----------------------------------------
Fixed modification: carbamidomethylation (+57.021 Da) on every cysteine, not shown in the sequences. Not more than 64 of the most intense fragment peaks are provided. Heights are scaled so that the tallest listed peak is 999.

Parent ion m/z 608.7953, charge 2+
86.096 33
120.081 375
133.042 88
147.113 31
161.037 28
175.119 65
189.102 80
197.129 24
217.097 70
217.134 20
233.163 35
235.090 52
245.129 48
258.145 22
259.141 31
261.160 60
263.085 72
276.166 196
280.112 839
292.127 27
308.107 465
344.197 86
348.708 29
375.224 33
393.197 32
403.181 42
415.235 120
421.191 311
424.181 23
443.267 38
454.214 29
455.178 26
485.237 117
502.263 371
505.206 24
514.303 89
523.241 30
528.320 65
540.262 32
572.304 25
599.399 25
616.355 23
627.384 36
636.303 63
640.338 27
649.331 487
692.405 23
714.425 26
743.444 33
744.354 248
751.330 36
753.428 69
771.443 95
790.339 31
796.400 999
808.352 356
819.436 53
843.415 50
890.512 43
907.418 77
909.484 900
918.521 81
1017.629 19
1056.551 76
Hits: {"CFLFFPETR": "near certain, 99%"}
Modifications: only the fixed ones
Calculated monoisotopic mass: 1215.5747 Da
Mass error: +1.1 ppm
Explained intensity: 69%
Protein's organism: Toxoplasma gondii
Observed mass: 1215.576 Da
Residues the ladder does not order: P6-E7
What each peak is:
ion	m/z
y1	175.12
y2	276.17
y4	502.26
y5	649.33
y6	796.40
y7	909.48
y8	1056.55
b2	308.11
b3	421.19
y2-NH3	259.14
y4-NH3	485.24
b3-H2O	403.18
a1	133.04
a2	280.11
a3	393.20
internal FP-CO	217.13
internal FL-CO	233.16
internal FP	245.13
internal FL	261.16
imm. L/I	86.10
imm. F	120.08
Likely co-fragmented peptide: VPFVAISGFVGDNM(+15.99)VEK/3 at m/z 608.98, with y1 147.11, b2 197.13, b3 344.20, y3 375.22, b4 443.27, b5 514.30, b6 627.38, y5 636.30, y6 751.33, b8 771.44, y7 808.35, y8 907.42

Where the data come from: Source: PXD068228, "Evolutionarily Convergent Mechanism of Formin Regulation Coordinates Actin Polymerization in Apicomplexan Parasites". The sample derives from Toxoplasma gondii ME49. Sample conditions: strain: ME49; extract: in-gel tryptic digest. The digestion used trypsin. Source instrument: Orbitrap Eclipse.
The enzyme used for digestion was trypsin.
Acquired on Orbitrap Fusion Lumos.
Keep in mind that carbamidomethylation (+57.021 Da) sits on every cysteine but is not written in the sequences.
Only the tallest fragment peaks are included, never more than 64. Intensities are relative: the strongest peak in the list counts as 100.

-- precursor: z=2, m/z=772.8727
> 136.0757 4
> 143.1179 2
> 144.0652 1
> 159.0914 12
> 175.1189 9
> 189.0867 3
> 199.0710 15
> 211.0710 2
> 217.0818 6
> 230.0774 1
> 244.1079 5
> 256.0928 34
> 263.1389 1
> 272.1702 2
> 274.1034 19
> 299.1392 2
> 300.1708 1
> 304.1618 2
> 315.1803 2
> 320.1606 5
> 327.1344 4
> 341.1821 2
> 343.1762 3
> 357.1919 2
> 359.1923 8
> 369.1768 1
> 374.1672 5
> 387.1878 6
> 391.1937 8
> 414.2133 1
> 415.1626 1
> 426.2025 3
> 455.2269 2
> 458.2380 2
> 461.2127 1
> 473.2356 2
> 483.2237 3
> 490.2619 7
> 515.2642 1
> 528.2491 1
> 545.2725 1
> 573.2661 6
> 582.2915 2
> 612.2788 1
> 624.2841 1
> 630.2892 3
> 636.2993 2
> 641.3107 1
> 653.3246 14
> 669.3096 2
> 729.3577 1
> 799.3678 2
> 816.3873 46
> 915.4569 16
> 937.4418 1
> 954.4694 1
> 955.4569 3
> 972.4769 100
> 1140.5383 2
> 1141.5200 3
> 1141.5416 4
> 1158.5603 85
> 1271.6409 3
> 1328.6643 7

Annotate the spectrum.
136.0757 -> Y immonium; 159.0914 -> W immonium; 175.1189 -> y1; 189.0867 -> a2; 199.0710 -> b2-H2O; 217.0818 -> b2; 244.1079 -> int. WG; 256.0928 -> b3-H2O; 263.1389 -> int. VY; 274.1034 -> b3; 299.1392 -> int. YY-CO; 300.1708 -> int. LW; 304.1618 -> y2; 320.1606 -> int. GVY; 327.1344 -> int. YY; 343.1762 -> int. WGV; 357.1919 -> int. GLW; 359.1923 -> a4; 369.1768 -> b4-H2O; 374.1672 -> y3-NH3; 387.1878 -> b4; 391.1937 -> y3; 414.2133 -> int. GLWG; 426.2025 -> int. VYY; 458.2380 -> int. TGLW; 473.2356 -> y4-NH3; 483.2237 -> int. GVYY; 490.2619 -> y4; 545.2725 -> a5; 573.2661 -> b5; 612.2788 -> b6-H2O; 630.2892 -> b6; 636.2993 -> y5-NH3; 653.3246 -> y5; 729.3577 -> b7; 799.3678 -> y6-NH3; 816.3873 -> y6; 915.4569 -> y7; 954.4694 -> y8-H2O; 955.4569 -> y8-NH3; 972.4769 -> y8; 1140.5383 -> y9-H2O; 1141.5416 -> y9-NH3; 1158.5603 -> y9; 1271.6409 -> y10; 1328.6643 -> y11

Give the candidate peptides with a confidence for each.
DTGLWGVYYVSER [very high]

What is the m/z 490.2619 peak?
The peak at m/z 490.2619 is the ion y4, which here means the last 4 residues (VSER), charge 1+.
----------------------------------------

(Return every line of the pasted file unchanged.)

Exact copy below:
Fixed modification: carbamidomethylation (+57.021 Da) on every cysteine, not shown in the sequences. Not more than 64 of the most intense fragment peaks are provided. Heights are scaled so that the tallest listed peak is 999.

Parent ion m/z 608.7953, charge 2+
86.096 33
120.081 375
133.042 88
147.113 31
161.037 28
175.119 65
189.102 80
197.129 24
217.097 70
217.134 20
233.163 35
235.090 52
245.129 48
258.145 22
259.141 31
261.160 60
263.085 72
276.166 196
280.112 839
292.127 27
308.107 465
344.197 86
348.708 29
375.224 33
393.197 32
403.181 42
415.235 120
421.191 311
424.181 23
443.267 38
454.214 29
455.178 26
485.237 117
502.263 371
505.206 24
514.303 89
523.241 30
528.320 65
540.262 32
572.304 25
599.399 25
616.355 23
627.384 36
636.303 63
640.338 27
649.331 487
692.405 23
714.425 26
743.444 33
744.354 248
751.330 36
753.428 69
771.443 95
790.339 31
796.400 999
808.352 356
819.436 53
843.415 50
890.512 43
907.418 77
909.484 900
918.521 81
1017.629 19
1056.551 76
Hits: {"CFLFFPETR": "near certain, 99%"}
Modifications: only the fixed ones
Calculated monoisotopic mass: 1215.5747 Da
Mass error: +1.1 ppm
Explained intensity: 69%
Protein's organism: Toxoplasma gondii
Observed mass: 1215.576 Da
Residues the ladder does not order: P6-E7
What each peak is:
ion	m/z
y1	175.12
y2	276.17
y4	502.26
y5	649.33
y6	796.40
y7	909.48
y8	1056.55
b2	308.11
b3	421.19
y2-NH3	259.14
y4-NH3	485.24
b3-H2O	403.18
a1	133.04
a2	280.11
a3	393.20
internal FP-CO	217.13
internal FL-CO	233.16
internal FP	245.13
internal FL	261.16
imm. L/I	86.10
imm. F	120.08
Likely co-fragmented peptide: VPFVAISGFVGDNM(+15.99)VEK/3 at m/z 608.98, with y1 147.11, b2 197.13, b3 344.20, y3 375.22, b4 443.27, b5 514.30, b6 627.38, y5 636.30, y6 751.33, b8 771.44, y7 808.35, y8 907.42

Where the data come from: Source: PXD068228, "Evolutionarily Convergent Mechanism of Formin Regulation Coordinates Actin Polymerization in Apicomplexan Parasites". The sample derives from Toxoplasma gondii ME49. Sample conditions: strain: ME49; extract: in-gel tryptic digest. The digestion used trypsin. Source instrument: Orbitrap Eclipse.
The enzyme used for digestion was trypsin.
Acquired on Orbitrap Fusion Lumos.
Keep in mind that carbamidomethylation (+57.021 Da) sits on every cysteine but is not written in the sequences.
Only the tallest fragment peaks are included, never more than 64. Intensities are relative: the strongest peak in the list counts as 100.

-- precursor: z=2, m/z=772.8727
> 136.0757 4
> 143.1179 2
> 144.0652 1
> 159.0914 12
> 175.1189 9
> 189.0867 3
> 199.0710 15
> 211.0710 2
> 217.0818 6
> 230.0774 1
> 244.1079 5
> 256.0928 34
> 263.1389 1
> 272.1702 2
> 274.1034 19
> 299.1392 2
> 300.1708 1
> 304.1618 2
> 315.1803 2
> 320.1606 5
> 327.1344 4
> 341.1821 2
> 343.1762 3
> 357.1919 2
> 359.1923 8
> 369.1768 1
> 374.1672 5
> 387.1878 6
> 391.1937 8
> 414.2133 1
> 415.1626 1
> 426.2025 3
> 455.2269 2
> 458.2380 2
> 461.2127 1
> 473.2356 2
> 483.2237 3
> 490.2619 7
> 515.2642 1
> 528.2491 1
> 545.2725 1
> 573.2661 6
> 582.2915 2
> 612.2788 1
> 624.2841 1
> 630.2892 3
> 636.2993 2
> 641.3107 1
> 653.3246 14
> 669.3096 2
> 729.3577 1
> 799.3678 2
> 816.3873 46
> 915.4569 16
> 937.4418 1
> 954.4694 1
> 955.4569 3
> 972.4769 100
> 1140.5383 2
> 1141.5200 3
> 1141.5416 4
> 1158.5603 85
> 1271.6409 3
> 1328.6643 7

Annotate the spectrum.
136.0757 -> Y immonium; 159.0914 -> W immonium; 175.1189 -> y1; 189.0867 -> a2; 199.0710 -> b2-H2O; 217.0818 -> b2; 244.1079 -> int. WG; 256.0928 -> b3-H2O; 263.1389 -> int. VY; 274.1034 -> b3; 299.1392 -> int. YY-CO; 300.1708 -> int. LW; 304.1618 -> y2; 320.1606 -> int. GVY; 327.1344 -> int. YY; 343.1762 -> int. WGV; 357.1919 -> int. GLW; 359.1923 -> a4; 369.1768 -> b4-H2O; 374.1672 -> y3-NH3; 387.1878 -> b4; 391.1937 -> y3; 414.2133 -> int. GLWG; 426.2025 -> int. VYY; 458.2380 -> int. TGLW; 473.2356 -> y4-NH3; 483.2237 -> int. GVYY; 490.2619 -> y4; 545.2725 -> a5; 573.2661 -> b5; 612.2788 -> b6-H2O; 630.2892 -> b6; 636.2993 -> y5-NH3; 653.3246 -> y5; 729.3577 -> b7; 799.3678 -> y6-NH3; 816.3873 -> y6; 915.4569 -> y7; 954.4694 -> y8-H2O; 955.4569 -> y8-NH3; 972.4769 -> y8; 1140.5383 -> y9-H2O; 1141.5416 -> y9-NH3; 1158.5603 -> y9; 1271.6409 -> y10; 1328.6643 -> y11

Give the candidate peptides with a confidence for each.
DTGLWGVYYVSER [very high]

What is the m/z 490.2619 peak?
The peak at m/z 490.2619 is the ion y4, which here means the last 4 residues (VSER), charge 1+.